Climate-change agency to adopt risk financing


THE Climate Change Commission’s (CCC) newly formed experts’ panel recommended piloting climate and disaster risk financing and insurance program at the local level to boost communities’ preparedness against catastrophes, along with other action plans to mitigate climate-induced risks.

In their first meeting with the CCC, the 16-member reconstituted National Panel of Technical Experts (NPTE) presented the Philippines’s top 10 climate-induced risks they have identified and how these should be addressed through policy and concrete actions.

These risks include rising sea levels, coastal erosion, flooding, increasing frequency and severity of tropical cyclones, extreme drought, temperature increase and rising urban heat index, extreme rainfall, climate-influenced diseases, wind patterns and biodiversity loss.

In presenting the panel’s recommendations before the CCC, NPTE member Doracie Zoleta Nantes said climate-induced risks jeopardize food security and water sources and worsen malnutrition, among others. In addition, Nantes said these risks endanger coastal communities, threaten marine resources and lead to shoreline erosion and increase the incidence of outbreaks of pests and diseases, including non-communicable ones.

Likewise, these risks trigger landslides and forest fires and force the migration and loss of species as a result of habitat destruction.

Rising sea levels could not only threaten the country’s food security and water sources, but it could also force the displacement of small island communities, particularly in the Visayas and has already led to a 1-meter to a 2-meter increase in seawater levels that affect Metro Manila, Cavite, Pampanga and Bulacan, Nantes added.

The experts also warned that the Philippines has one of the fastest rising sea levels in the world, affecting around 800 of the country’s municipalities.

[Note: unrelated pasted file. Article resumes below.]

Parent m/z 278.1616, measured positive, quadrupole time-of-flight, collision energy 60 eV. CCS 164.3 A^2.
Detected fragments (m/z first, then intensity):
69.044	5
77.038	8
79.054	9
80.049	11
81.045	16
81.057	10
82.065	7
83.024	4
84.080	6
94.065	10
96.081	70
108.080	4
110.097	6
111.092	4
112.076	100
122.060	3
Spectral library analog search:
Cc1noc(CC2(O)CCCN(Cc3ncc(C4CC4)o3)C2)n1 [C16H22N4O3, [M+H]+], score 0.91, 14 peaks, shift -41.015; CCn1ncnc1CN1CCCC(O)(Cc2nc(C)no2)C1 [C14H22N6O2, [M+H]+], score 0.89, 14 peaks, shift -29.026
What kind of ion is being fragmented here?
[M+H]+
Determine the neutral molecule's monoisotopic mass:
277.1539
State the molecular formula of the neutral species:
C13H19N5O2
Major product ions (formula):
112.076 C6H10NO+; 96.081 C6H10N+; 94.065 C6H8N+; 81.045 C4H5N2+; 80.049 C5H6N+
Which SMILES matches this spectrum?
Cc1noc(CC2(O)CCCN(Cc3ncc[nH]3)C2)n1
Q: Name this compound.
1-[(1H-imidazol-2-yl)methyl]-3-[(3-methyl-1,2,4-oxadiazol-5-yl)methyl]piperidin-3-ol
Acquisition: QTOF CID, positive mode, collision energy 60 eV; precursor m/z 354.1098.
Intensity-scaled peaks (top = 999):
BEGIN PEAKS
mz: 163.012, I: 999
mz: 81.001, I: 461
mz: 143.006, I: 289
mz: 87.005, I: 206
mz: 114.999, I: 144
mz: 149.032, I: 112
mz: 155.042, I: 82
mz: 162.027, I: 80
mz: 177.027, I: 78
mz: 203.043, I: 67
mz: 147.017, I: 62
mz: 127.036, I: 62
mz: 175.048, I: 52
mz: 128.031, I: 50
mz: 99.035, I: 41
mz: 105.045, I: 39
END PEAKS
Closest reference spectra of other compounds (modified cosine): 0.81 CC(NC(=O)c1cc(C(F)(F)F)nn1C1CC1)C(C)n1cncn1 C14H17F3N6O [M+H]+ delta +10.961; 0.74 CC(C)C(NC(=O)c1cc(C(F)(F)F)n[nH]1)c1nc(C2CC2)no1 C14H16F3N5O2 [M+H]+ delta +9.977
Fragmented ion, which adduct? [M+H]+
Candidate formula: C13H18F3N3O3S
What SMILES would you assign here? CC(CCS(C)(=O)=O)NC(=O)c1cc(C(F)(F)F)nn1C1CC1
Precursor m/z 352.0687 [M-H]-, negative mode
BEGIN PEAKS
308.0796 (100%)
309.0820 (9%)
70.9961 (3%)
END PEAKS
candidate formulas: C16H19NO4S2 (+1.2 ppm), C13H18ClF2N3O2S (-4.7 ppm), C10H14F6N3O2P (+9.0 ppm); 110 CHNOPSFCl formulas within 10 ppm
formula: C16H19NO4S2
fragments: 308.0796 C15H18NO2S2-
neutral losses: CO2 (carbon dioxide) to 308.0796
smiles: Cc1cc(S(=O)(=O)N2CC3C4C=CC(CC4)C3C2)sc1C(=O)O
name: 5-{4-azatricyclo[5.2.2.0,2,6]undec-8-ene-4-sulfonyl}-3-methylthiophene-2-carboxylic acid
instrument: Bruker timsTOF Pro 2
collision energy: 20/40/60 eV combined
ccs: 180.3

CCC Chairman-designate and Finance Secretary Carlos G. Dominguez III formally adopted the action plan and strategies presented by the experts. Dominguez also instructed the CCC to integrate these in the upcoming updating of the National Climate Change Action Plan to help local governments craft action-oriented local climate change adaptation plans.

“The next step we have to do is, essentially, have the Commission adopt this program on the analysis of the risks and the action points,” Dominguez told the NPTE members after the experts’ presentation.

Finance Assistant Secretary for International Finance Paola Sherina A. Alvarez said the strategies presented by the NPTE involve the participation of the departments of agriculture, interior and local government and of the environment and natural resources.

Dominguez then instructed Alvarez to coordinate with the CCC Commissioners in setting a timetable for the implementation of the action plans.

Other key recommendations of the panel to mitigate the impact of climate-induced risks include the conduct of climate and health impact assessments for all provinces and cities using technology for forecasting and including climate finance in the investment and development plans of local government units (LGUs).

The experts also proposed the setting up and integration of online, real-time weather monitoring systems down to the local level and building a working network of state colleges and universities to provide support to LGUs and local communities on climate adaptation and mitigation actions. They also recommended enhancing local climate financing and encouraging fishers, farmers and other climate change-affected sectors to diversify their means of livelihood.

The experts also recommended aligning local climate action with the sustainable fund frameworks of banks to make LGUs eligible for financing and capacitate these local governments to enable them to revive the municipal bond market for green bond floats.

The panel also pushed for co-creating climate solutions with populations most affected by climate change; translating the science behind climate change into easy-to-understand concepts to be able to effectively communicate these to the public and integrating climate indicators in the monitoring and evaluation of government projects.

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